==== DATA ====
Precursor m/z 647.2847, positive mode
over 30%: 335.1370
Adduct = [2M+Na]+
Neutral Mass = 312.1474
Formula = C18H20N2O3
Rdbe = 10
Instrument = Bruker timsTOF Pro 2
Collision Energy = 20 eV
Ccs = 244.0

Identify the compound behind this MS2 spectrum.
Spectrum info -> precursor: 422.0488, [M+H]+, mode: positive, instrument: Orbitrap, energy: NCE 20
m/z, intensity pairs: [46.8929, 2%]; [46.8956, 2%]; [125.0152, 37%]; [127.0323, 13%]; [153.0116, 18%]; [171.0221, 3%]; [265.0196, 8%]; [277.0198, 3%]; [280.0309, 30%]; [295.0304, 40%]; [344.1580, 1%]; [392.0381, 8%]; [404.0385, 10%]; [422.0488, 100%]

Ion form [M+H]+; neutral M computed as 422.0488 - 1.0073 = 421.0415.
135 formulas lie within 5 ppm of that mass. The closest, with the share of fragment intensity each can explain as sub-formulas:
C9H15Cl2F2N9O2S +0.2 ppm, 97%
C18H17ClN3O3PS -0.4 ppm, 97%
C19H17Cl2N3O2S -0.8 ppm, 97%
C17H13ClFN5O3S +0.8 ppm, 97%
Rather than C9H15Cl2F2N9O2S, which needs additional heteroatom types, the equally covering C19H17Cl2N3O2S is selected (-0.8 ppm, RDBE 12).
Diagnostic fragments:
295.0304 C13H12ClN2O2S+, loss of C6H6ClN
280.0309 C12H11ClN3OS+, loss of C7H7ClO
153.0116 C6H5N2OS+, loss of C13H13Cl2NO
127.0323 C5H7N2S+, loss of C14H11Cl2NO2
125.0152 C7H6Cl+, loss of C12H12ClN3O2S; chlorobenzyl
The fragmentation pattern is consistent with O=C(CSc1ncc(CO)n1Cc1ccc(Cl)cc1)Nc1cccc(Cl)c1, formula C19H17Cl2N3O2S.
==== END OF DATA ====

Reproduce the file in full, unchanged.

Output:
Precursor m/z 647.2847, positive mode
over 30%: 335.1370
Adduct = [2M+Na]+
Neutral Mass = 312.1474
Formula = C18H20N2O3
Rdbe = 10
Instrument = Bruker timsTOF Pro 2
Collision Energy = 20 eV
Ccs = 244.0

Identify the compound behind this MS2 spectrum.
Spectrum info -> precursor: 422.0488, [M+H]+, mode: positive, instrument: Orbitrap, energy: NCE 20
m/z, intensity pairs: [46.8929, 2%]; [46.8956, 2%]; [125.0152, 37%]; [127.0323, 13%]; [153.0116, 18%]; [171.0221, 3%]; [265.0196, 8%]; [277.0198, 3%]; [280.0309, 30%]; [295.0304, 40%]; [344.1580, 1%]; [392.0381, 8%]; [404.0385, 10%]; [422.0488, 100%]

Ion form [M+H]+; neutral M computed as 422.0488 - 1.0073 = 421.0415.
135 formulas lie within 5 ppm of that mass. The closest, with the share of fragment intensity each can explain as sub-formulas:
C9H15Cl2F2N9O2S +0.2 ppm, 97%
C18H17ClN3O3PS -0.4 ppm, 97%
C19H17Cl2N3O2S -0.8 ppm, 97%
C17H13ClFN5O3S +0.8 ppm, 97%
Rather than C9H15Cl2F2N9O2S, which needs additional heteroatom types, the equally covering C19H17Cl2N3O2S is selected (-0.8 ppm, RDBE 12).
Diagnostic fragments:
295.0304 C13H12ClN2O2S+, loss of C6H6ClN
280.0309 C12H11ClN3OS+, loss of C7H7ClO
153.0116 C6H5N2OS+, loss of C13H13Cl2NO
127.0323 C5H7N2S+, loss of C14H11Cl2NO2
125.0152 C7H6Cl+, loss of C12H12ClN3O2S; chlorobenzyl
The fragmentation pattern is consistent with O=C(CSc1ncc(CO)n1Cc1ccc(Cl)cc1)Nc1cccc(Cl)c1, formula C19H17Cl2N3O2S.